The packed board room erupted in cheers after the 5-2 vote to approve the proposal, which made L.A. Unified the first school district in the state to ban defiance as grounds for suspension. The action comes amid mounting national concern that removing students from school is imperiling their academic achievement and disproportionately harming minority students, particularly African Americans.
"Now we'll have a better chance to stay in school and become something," said Luis Quintero, 14, a student at Augustus Hawkins High School in South Los Angeles. He attended the board meeting, along with dozens of other students and community activists who have been pushing the proposal by board members Monica Garcia and Nury Martinez.
But the vote came after an impassioned discussion over whether the proposal would give a "free pass" to students and shield them from the consequences of misbehavior. Board members Marguerite LaMotte told students that they needed to pay for their mistakes, while Richard Vladovic said no student had the right to disrupt learning opportunities for classmates.
"I'm not going to give you permission to go crazy and think there are no consequences," LaMotte said.
Board member Tamar Galatzan voted no without comment, while Vladovic supported it as an experiment, saying he would be "the first to stop it" if it proved disruptive to learning. Garcia, Martinez, Steve Zimmer and Bennett Kayser supported the proposal.
The action marks a decisive step back from "zero tolerance" policies that swept the nation after the Columbine school shooting in Colorado more than a decade ago. But as harsh school discipline policies took hold, studies in Texas and elsewhere found that suspensions did not lead to better behavior but were linked to poor academic achievement and run-ins with law enforcement.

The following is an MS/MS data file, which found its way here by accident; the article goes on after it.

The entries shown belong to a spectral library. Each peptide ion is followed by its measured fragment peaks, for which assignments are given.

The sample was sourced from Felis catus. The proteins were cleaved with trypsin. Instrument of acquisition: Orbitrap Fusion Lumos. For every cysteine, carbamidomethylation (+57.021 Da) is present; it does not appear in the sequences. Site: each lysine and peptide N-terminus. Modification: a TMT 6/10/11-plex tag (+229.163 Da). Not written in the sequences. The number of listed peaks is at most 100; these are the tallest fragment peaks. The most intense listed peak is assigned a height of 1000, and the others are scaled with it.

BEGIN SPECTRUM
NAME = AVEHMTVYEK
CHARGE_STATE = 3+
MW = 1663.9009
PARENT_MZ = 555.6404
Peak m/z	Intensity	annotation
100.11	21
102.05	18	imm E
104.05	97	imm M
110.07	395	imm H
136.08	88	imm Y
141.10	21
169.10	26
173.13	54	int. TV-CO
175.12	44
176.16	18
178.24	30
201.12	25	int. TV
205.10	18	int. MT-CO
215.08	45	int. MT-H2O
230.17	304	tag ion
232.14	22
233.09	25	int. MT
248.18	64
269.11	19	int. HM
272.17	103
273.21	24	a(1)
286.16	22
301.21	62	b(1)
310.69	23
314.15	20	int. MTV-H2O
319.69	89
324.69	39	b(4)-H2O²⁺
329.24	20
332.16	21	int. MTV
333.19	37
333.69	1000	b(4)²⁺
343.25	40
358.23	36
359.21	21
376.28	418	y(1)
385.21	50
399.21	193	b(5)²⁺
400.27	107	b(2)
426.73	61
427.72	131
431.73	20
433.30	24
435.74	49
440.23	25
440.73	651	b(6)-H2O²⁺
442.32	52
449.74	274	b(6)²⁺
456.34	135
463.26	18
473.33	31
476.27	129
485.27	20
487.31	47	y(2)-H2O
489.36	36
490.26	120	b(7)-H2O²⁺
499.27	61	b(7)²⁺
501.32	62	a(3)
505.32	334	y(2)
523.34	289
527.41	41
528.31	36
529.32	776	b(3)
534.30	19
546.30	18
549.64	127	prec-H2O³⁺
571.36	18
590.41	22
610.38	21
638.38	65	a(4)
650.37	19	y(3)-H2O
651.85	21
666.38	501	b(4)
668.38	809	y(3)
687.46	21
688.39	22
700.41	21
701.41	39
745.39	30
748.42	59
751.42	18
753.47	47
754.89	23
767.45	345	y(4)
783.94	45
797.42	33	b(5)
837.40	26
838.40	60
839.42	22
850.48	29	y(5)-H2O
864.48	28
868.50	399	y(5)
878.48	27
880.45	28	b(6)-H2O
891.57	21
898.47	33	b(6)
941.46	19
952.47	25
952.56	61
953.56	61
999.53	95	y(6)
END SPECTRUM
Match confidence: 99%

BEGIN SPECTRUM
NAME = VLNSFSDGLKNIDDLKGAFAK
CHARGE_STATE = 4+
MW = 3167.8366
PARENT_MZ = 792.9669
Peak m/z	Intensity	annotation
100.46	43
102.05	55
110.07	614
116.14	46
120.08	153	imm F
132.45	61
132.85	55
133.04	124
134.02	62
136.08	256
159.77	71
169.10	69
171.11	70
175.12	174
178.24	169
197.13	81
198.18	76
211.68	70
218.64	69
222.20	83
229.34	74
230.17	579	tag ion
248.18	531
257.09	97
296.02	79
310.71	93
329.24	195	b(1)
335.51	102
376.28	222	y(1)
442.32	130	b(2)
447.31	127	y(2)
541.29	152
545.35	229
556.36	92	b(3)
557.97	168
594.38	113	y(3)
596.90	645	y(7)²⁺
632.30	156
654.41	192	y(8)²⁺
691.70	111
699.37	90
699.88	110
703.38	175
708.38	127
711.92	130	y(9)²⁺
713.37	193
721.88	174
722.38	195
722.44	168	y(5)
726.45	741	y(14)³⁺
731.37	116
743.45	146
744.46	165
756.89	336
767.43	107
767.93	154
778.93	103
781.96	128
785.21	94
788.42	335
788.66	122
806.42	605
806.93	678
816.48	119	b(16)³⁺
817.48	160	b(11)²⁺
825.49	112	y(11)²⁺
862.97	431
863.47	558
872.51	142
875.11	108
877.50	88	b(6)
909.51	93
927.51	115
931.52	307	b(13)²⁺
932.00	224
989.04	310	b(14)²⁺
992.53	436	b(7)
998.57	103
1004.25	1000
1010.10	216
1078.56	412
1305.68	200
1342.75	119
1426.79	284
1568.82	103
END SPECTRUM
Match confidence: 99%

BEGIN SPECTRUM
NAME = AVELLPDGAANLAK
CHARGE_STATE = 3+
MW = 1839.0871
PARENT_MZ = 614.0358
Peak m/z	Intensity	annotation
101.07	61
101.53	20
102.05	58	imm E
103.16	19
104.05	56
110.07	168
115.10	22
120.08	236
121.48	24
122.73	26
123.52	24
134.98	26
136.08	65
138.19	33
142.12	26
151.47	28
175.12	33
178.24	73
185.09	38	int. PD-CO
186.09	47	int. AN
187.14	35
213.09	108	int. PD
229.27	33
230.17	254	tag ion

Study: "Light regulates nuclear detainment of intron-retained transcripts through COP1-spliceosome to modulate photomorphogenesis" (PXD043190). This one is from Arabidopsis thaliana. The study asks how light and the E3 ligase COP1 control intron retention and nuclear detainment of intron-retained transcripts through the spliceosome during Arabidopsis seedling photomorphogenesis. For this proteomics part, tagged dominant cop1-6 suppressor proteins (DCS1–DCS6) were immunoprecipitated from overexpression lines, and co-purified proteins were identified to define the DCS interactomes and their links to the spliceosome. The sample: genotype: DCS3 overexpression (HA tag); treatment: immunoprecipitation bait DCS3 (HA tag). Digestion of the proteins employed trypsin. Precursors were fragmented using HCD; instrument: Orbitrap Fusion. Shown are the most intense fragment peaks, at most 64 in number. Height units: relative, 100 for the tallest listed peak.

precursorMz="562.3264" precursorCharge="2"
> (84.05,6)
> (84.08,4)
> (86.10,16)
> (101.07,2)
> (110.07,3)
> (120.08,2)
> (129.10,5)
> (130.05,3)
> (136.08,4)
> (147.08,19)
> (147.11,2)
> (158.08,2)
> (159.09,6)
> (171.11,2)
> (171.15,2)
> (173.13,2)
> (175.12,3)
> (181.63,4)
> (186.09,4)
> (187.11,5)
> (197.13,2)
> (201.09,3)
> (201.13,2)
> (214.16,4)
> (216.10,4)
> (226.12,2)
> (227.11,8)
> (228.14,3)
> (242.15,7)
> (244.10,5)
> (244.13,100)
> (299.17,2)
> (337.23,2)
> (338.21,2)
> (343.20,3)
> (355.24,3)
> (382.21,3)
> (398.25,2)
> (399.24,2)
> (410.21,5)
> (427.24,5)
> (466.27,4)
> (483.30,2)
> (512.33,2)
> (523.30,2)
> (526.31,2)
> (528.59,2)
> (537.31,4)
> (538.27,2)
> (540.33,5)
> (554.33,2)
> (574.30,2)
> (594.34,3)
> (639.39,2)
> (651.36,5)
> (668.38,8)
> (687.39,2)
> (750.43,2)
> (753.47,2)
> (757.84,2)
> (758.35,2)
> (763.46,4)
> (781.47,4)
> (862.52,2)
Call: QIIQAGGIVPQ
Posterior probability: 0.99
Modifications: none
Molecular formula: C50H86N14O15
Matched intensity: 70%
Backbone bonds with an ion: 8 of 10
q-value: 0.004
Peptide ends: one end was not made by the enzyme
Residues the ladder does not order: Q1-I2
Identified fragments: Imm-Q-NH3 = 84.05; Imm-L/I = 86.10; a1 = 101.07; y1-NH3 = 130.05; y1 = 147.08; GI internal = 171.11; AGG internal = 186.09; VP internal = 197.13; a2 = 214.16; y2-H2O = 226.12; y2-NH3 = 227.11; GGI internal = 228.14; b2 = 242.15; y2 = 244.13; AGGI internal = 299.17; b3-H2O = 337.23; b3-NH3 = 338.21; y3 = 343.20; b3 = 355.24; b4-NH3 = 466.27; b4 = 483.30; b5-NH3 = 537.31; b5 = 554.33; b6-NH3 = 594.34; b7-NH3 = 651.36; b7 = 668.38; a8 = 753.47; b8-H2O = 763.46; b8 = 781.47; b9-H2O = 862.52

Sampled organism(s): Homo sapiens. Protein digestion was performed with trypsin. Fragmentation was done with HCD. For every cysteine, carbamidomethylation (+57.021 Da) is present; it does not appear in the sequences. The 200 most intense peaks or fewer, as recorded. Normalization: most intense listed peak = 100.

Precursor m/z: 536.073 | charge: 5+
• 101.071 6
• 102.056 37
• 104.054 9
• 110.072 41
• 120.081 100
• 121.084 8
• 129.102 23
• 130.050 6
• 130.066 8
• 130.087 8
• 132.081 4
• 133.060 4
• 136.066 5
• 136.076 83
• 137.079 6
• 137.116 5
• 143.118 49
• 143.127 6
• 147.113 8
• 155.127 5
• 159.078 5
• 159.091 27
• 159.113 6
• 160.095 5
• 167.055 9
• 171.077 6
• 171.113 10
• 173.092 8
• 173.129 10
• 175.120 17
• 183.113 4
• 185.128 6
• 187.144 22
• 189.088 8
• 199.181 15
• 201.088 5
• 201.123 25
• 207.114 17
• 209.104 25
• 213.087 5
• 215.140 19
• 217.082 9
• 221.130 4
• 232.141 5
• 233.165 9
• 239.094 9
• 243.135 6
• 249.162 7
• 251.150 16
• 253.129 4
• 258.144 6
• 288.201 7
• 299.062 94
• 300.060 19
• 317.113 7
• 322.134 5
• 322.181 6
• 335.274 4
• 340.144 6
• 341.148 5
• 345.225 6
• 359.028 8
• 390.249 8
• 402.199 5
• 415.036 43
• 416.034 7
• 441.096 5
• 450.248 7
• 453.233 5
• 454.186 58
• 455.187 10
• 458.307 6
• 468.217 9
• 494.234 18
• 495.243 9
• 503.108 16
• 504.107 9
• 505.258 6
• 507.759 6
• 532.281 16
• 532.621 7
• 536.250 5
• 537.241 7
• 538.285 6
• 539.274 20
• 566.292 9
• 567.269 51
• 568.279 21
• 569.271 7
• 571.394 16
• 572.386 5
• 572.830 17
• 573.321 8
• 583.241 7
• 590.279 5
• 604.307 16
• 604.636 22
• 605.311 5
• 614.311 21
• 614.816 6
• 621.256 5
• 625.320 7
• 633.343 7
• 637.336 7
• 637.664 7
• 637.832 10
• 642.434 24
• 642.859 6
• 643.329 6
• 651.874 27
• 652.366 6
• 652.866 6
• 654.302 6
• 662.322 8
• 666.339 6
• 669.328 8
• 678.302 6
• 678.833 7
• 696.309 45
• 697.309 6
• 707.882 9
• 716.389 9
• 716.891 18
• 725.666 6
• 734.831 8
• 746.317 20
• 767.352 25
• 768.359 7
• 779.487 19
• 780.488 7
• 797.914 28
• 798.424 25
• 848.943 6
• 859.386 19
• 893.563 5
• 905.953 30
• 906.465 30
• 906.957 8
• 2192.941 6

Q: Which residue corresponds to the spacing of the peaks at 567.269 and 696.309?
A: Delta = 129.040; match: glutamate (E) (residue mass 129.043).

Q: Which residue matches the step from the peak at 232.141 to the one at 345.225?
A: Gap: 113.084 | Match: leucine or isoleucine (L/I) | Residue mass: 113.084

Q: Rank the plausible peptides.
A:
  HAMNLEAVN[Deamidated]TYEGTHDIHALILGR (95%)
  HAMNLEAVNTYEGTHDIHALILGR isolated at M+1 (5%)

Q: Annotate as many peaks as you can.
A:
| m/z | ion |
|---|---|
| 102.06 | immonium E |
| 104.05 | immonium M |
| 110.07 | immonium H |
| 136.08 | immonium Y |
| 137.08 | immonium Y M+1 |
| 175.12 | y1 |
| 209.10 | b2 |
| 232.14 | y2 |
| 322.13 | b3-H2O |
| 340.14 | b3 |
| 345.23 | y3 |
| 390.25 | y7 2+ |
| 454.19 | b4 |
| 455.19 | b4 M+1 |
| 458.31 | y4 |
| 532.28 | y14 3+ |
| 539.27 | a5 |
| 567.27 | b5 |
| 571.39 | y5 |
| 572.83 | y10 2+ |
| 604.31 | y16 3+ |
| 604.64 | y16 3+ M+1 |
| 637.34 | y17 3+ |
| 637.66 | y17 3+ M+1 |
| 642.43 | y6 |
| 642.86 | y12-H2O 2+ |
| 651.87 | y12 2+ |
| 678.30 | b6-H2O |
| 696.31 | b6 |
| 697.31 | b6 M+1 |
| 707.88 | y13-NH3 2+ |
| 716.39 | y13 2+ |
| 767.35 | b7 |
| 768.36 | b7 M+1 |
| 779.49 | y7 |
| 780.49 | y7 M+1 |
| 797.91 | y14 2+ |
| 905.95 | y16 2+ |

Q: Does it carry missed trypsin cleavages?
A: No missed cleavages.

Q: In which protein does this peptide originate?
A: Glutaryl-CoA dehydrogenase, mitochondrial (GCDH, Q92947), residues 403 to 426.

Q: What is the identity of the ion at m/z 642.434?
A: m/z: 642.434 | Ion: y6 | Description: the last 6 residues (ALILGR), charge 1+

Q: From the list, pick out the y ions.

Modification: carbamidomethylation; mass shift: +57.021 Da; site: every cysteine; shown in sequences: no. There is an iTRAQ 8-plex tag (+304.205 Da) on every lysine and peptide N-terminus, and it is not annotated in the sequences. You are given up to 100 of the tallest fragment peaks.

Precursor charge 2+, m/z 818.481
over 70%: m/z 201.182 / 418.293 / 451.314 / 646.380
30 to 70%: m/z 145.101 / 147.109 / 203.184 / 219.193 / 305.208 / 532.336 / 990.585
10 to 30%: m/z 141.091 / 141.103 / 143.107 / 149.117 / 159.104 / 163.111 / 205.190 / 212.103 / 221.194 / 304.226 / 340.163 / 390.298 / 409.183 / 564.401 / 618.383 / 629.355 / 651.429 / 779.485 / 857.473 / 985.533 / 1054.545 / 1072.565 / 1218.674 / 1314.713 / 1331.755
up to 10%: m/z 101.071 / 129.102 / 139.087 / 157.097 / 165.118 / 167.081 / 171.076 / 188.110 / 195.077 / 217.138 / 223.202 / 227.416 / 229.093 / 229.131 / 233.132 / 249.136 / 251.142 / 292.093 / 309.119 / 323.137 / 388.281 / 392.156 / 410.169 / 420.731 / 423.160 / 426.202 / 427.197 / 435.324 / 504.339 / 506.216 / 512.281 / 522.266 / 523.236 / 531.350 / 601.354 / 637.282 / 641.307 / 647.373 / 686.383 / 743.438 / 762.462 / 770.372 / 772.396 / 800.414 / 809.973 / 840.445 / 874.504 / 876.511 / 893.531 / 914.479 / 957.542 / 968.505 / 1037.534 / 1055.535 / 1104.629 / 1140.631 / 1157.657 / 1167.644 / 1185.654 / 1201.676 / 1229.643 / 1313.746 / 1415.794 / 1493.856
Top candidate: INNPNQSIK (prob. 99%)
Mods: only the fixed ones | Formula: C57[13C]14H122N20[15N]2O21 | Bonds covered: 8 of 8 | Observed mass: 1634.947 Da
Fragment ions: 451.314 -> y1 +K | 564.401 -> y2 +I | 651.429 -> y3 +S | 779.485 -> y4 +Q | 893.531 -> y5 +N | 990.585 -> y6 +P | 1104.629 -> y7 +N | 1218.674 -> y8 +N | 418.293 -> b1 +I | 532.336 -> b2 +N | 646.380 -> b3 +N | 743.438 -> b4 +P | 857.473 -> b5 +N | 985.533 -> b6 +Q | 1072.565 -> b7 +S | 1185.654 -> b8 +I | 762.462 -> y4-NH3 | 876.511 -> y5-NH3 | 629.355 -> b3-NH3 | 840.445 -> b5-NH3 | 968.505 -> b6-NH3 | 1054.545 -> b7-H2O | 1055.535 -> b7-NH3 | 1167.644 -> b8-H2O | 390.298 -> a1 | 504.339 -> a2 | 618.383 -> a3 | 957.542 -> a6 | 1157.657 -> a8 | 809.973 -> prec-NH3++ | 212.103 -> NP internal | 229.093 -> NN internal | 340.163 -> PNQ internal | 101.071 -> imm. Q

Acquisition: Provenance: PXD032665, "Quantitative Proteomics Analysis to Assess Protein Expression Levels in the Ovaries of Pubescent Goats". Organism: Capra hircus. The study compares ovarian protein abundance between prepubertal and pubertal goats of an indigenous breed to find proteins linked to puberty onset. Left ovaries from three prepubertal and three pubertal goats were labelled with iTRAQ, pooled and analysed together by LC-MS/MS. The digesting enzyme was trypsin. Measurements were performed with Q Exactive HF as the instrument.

Additionally, African Americans are disproportionately affected — accounting for 26% of those suspended in L.A. Unified in 2010-11 although they made up 9% of the student population.
The proposal would ban suspensions of students for "willful defiance," an offense criticized as a subjective catch-all for such behavior as refusing to take off a hat, turn off a cellphone or failing to wear a school uniform. The offense accounted for 48% of 710,000 suspensions issued in California in 2011-12, prompting state and local efforts to restrict its use in disciplinary actions.
Disruptive students could still be removed from the classroom but they would no longer be sent home. Instead, school officials would be required to keep students on campus and hold them accountable through alternatives shown to be more effective.
Those practices include positive behavior incentives, which have reduced office discipline referrals by up to 50% in 13,000 schools using them nationwide, according to Fix School Discipline, an initiative of the Public Counsel Law Center of Los Angeles. Another practice that focuses on conflict resolution through repairing the harm done, known as restorative justice, helped one Contra Costa high school reduce suspensions by half last year over the previous year.
Critics, however, object to restrictions on their disciplinary authority. District administrators and teachers have raised questions about whether they will be given the training and time to use the alternative practices.
The proposal was backed by Supt. John Deasy and several nonprofits and community organizations. It marked the latest effort by L.A. Unified to reform school discipline, following a 2007 board directive to establish the positive behavior incentive program in all schools and a heightened effort by Deasy to monitor suspension data. The district has reduced the number of instructional days lost to suspensions — to 26,286 in 2011-12 from 74,765 in 2006-07. But African Americans still are excessively affected.
Deasy told the board that students still will be suspended for violence, drugs, fights and other behavior that threatens others. But he said keeping students out of school for failing to bring material to class and other lesser acts considered defiant could push them out of school and into possible trouble.
"We want to be part of graduating, not incarcerating," students, he said.